“Bears are much like big dogs with a big bark but no real intention to bite,” says Jim. “They get to know the guides and if you can be calm and predictable, so will they.”

Brown and grizzly bears along the coast are sometimes 500 kilograms larger than their relatives inland.

Mother bear

Researchers have recently determined that brown and grizzly bears are actually the same species (Ursus arctos), with those living along the coast being generally larger than those in the forests inland, sometimes by as much as 500 kilograms.

While we sit and chat in the shelter of the little rotunda, a mother black bear leads two cute-as-anything cubs to the edge of the woods. She stares at them and with a gentle growl, orders them to stay hidden in the undergrowth. She darts across the open ground to the edge of the river, effortlessly snatches a fat salmon, then marches proudly back to the woods and disappears with the youngsters for a feed.

Being smaller, black bears are usually more circumspect. An encounter with a big brown does not typically end well for a black bear – or for its cubs.

A black bear and her cubs.

A black bear and her cubs.

A black bear in the Alaskan wilderness.

A black bear in the Alaskan wilderness.

An important part of the ecosystem

Bears play a critical role in Alaska’s ecosystem by spreading nutrients throughout the forest as they eat and forage. They’re an important part of Inuit culture too, in which these powerful and intelligent creatures are held with the highest respect and feature prominently in many ancient rituals and ceremonies.

While bears are endangered across most of the world, Alaska is a relative sanctuary with healthy populations and plenty of space to roam and stay away from humans – and vice versa.

Katmai National Park is just one location on the route. The reserve has the largest population of protected grizzly bears anywhere, numbering more than 2,000.

The Valley of Ten Thousand Smokes in Katmai National Park, Alaska.

If you come here with Hurtigruten Expeditions, you’ll have opportunities to view bears in their natural environment. Our Alaska and British Columbia – Inside Passage, Bears and Aleutian Islands itinerary aboard the state-of-the-art MS Roald Amundsen is a rare opportunity even for seasoned expeditioners.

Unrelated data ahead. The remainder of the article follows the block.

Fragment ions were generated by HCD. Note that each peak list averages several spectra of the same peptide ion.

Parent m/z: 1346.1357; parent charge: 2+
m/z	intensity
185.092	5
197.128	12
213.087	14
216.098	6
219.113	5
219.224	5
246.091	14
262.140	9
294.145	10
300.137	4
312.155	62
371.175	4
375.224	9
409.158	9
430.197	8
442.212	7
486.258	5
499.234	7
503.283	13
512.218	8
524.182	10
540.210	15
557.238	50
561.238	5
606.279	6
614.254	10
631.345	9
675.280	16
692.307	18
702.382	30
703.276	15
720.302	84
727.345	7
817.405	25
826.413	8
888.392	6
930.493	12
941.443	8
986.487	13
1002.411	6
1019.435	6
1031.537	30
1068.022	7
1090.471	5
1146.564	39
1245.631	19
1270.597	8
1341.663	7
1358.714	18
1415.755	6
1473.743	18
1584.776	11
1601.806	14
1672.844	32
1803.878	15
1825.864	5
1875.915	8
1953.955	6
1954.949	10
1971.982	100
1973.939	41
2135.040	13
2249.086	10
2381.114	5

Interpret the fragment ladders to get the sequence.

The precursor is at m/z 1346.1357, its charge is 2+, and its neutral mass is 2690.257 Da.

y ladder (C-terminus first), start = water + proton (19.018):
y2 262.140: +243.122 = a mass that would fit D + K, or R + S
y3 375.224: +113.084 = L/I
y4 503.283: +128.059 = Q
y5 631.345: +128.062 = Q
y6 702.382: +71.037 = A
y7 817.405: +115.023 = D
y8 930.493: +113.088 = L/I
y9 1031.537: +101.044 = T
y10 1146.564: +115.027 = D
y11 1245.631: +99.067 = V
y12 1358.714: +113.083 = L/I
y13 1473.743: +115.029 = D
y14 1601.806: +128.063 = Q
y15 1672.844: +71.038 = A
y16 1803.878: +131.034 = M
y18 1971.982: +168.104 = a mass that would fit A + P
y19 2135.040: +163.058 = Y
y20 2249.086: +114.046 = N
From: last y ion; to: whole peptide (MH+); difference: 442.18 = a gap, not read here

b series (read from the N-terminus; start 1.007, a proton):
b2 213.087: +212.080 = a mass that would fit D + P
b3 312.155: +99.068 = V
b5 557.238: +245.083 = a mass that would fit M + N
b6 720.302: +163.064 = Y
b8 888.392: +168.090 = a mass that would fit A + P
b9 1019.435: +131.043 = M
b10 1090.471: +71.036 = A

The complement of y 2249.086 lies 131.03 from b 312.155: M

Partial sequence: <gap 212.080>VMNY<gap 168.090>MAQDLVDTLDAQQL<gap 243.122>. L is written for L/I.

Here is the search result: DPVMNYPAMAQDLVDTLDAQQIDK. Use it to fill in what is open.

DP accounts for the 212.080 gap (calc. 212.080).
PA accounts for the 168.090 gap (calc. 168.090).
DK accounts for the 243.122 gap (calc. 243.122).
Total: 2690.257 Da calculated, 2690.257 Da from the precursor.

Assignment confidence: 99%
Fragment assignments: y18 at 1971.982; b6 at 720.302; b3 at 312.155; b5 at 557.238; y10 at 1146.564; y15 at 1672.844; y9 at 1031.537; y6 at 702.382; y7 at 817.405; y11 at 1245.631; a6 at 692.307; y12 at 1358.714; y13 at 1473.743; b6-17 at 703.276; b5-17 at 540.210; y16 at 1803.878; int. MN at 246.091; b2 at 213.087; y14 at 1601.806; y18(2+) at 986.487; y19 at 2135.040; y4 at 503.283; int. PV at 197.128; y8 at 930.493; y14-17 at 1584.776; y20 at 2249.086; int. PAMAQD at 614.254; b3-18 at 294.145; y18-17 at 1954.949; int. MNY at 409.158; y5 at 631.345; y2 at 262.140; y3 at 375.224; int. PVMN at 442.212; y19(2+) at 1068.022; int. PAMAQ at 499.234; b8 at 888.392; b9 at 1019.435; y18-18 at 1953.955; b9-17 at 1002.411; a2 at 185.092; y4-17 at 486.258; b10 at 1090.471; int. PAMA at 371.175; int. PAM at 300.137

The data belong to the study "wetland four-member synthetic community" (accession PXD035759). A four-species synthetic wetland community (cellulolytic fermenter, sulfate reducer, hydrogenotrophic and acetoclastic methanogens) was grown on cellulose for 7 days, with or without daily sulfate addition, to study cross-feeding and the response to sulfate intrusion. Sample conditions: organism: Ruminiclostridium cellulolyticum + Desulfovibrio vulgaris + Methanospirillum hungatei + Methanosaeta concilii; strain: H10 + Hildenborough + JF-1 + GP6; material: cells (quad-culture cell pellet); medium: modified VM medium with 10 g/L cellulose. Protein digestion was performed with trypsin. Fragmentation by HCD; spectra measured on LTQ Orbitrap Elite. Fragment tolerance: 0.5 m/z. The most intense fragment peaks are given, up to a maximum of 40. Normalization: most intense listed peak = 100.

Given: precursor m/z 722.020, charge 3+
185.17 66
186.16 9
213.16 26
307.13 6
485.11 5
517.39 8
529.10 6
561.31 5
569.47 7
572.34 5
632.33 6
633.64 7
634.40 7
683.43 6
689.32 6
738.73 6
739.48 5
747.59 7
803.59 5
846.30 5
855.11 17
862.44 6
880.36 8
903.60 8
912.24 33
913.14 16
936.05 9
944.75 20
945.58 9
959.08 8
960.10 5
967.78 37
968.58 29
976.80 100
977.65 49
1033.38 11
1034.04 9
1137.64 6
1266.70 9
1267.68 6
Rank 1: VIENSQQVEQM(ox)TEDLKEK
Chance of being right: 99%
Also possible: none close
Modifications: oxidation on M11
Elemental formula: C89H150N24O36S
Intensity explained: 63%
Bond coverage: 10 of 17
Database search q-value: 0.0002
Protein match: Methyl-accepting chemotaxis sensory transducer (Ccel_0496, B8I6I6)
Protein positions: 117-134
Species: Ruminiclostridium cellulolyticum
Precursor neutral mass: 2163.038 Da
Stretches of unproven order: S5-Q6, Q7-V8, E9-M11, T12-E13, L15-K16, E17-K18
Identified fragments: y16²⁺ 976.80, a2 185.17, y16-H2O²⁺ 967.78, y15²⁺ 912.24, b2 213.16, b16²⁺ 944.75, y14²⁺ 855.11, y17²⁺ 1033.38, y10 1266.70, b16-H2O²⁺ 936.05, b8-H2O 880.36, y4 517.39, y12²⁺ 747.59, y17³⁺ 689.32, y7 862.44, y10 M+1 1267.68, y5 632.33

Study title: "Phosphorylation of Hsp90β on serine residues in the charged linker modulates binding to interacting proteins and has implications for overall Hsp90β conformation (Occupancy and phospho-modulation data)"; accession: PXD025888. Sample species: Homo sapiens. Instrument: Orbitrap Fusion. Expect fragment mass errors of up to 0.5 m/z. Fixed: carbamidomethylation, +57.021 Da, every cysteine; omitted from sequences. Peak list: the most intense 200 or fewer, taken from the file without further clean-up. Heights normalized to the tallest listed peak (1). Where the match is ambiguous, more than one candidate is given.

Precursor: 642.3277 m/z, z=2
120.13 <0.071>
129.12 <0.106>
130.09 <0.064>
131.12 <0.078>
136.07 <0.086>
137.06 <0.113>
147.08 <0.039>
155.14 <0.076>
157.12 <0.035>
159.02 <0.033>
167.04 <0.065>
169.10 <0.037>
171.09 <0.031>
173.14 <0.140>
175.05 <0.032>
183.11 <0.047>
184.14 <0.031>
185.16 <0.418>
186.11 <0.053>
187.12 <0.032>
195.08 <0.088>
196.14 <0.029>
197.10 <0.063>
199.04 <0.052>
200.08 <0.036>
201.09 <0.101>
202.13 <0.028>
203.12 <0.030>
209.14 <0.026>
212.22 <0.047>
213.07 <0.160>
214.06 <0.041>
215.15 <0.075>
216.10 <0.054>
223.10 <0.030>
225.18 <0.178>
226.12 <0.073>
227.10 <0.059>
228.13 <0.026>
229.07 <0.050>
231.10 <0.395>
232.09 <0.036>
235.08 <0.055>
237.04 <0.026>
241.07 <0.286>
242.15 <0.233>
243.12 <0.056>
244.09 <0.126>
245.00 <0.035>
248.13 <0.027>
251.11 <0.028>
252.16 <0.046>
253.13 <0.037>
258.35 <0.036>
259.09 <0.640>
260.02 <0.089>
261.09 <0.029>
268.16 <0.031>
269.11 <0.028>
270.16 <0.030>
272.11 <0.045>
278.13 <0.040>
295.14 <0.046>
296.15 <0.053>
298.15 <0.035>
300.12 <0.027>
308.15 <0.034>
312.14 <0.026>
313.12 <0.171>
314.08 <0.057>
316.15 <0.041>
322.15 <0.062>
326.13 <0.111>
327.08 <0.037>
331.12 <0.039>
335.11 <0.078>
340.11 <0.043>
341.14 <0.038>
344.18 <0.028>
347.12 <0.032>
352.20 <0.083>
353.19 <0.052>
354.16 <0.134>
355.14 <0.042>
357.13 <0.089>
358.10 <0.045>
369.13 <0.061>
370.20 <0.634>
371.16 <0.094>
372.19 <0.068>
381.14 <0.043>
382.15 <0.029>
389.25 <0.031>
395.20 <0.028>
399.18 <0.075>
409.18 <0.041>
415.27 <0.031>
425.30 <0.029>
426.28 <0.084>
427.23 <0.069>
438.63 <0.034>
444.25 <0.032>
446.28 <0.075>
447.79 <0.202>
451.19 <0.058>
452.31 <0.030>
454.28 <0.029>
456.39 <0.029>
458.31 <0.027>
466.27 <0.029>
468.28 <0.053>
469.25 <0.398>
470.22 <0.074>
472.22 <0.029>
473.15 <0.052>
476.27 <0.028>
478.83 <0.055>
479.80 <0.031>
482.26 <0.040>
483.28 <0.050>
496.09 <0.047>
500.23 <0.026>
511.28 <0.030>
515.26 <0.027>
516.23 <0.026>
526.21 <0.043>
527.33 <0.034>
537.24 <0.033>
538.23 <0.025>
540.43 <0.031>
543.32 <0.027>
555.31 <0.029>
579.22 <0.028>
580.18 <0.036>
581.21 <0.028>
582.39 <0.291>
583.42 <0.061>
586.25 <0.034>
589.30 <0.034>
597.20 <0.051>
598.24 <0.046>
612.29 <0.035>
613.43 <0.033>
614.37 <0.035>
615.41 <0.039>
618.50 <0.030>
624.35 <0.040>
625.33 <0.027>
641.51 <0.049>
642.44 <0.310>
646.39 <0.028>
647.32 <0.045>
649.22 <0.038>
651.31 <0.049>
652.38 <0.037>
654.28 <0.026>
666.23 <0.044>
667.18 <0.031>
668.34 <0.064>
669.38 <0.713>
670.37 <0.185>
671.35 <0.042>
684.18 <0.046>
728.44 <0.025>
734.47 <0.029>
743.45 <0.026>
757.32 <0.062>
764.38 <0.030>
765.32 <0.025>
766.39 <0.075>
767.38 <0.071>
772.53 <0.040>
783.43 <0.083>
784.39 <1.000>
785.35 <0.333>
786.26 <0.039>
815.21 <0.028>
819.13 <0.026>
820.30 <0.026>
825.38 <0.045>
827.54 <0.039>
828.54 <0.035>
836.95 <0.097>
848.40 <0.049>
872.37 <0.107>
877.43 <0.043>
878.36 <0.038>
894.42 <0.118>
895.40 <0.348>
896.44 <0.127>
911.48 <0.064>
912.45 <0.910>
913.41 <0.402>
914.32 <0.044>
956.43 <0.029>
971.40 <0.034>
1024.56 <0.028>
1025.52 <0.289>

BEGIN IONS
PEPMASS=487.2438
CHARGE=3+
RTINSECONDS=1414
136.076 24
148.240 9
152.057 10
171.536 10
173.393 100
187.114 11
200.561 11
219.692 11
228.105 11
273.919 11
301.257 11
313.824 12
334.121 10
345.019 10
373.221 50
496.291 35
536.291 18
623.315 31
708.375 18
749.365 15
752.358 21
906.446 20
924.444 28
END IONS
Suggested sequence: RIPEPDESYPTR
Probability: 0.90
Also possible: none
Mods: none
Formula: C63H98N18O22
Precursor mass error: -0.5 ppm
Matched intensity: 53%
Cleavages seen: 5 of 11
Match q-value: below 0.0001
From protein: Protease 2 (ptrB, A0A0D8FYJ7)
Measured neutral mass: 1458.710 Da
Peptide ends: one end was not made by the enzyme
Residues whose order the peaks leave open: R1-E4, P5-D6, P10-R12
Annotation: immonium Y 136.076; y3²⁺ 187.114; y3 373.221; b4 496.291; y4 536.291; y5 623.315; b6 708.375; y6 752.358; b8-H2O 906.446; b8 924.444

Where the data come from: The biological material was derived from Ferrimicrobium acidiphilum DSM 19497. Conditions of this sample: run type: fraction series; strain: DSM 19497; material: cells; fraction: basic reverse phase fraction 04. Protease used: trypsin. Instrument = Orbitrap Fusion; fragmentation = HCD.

Katmai National Park is just one location on the route. The reserve has the largest population of protected grizzly bears anywhere, numbering more than 2,000.

The Kodiak bear is a unique subspecies of the grizzly that lives exclusively on the Kodiak Archipelago in Alaska.

Kodiak moment

The Kodiak bear is a unique subspecies of the grizzly that lives exclusively on the Kodiak Archipelago in Alaska. The bears here live completely isolated from other grizzlies and have done so for thousands of years. Food, habitat and sustenance is plentiful on the islands of the Kodiak Archipelago, meaning the population here is not just healthy and dense, the bears are also the largest in the world. A male bear on Kodiak can weigh up to 680 kilograms and stand three metres tall when on his hind legs.

Food, habitat and sustenance is plentiful on the islands of the Kodiak Archipelago.

All three species of North American bears flourish in Alaska.

All three species of North American bears flourish in Alaska.

An estimated 100,000 black bears inhabit the Alaskan wilderness.

An estimated 100,000 black bears inhabit the Alaskan wilderness.

Explore our collection of Alaskan expeditions